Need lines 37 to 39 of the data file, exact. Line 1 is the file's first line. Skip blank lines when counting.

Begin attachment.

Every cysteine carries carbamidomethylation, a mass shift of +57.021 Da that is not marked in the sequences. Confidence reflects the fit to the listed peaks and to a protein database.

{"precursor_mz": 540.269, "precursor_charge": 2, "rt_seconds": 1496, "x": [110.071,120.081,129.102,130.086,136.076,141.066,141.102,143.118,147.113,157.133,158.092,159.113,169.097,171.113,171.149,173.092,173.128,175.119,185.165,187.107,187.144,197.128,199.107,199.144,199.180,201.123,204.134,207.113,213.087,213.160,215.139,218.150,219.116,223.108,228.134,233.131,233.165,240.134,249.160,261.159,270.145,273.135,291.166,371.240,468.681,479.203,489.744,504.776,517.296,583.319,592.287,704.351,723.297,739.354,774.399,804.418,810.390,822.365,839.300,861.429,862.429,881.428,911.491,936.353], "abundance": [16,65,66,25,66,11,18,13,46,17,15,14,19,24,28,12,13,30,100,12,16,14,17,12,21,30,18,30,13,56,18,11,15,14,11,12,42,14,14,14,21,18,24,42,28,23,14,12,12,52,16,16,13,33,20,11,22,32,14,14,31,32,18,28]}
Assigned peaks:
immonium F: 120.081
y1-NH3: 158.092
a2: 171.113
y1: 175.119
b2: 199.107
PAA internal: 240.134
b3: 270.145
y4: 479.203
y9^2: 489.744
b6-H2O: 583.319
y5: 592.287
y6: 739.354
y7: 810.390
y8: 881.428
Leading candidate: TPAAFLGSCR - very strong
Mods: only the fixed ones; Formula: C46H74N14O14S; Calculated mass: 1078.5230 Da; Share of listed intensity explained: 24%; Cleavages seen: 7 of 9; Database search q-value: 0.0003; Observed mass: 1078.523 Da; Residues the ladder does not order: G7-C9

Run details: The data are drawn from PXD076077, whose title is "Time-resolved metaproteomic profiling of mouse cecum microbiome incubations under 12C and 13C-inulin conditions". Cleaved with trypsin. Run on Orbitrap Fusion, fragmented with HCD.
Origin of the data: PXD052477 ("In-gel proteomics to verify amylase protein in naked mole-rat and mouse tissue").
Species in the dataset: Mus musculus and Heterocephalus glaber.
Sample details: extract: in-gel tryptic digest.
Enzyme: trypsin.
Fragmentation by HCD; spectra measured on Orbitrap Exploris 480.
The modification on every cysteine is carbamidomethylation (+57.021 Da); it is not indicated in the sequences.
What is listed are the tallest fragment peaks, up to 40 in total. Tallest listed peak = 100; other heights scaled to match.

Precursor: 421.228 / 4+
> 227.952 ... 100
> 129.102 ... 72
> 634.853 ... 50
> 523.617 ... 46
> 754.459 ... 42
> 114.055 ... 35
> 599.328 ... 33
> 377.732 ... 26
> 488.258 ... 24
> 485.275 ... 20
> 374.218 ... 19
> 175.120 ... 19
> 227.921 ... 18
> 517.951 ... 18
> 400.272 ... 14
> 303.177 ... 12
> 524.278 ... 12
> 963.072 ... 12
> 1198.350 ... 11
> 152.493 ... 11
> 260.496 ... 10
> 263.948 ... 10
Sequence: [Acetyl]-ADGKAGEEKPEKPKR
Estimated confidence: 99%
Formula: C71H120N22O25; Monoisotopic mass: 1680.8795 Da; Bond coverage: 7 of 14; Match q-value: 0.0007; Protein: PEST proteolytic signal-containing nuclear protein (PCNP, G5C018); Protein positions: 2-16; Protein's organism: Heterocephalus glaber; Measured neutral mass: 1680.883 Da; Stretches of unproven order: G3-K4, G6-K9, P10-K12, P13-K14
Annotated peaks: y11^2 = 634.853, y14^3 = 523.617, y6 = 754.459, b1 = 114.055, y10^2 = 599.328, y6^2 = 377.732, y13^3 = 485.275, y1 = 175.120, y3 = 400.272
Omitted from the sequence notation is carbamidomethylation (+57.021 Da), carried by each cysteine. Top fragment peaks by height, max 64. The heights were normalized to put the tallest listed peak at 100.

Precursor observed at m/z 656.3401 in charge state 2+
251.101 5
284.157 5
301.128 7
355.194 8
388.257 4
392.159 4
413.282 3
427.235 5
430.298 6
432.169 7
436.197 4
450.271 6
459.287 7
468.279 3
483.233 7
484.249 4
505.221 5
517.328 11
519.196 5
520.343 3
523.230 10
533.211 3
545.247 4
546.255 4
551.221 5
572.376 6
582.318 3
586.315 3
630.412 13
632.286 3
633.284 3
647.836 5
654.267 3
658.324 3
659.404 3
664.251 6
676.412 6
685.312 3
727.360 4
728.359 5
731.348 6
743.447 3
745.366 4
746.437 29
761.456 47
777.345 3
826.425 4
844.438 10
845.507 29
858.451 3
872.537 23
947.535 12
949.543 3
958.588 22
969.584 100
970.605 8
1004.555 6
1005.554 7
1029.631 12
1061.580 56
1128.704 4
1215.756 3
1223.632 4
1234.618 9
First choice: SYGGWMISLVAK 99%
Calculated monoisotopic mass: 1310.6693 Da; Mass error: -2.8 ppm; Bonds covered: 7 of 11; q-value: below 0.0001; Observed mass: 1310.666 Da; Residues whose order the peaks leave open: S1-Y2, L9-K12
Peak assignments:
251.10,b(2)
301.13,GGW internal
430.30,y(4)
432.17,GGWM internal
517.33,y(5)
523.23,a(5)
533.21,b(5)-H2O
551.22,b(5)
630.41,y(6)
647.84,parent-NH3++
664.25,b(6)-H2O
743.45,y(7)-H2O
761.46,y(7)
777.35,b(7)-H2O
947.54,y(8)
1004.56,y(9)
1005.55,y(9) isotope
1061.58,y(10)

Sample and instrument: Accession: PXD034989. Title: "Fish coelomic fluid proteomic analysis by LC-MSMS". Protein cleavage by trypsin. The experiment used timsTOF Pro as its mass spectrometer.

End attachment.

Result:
> 488.258 ... 24
> 485.275 ... 20
> 374.218 ... 19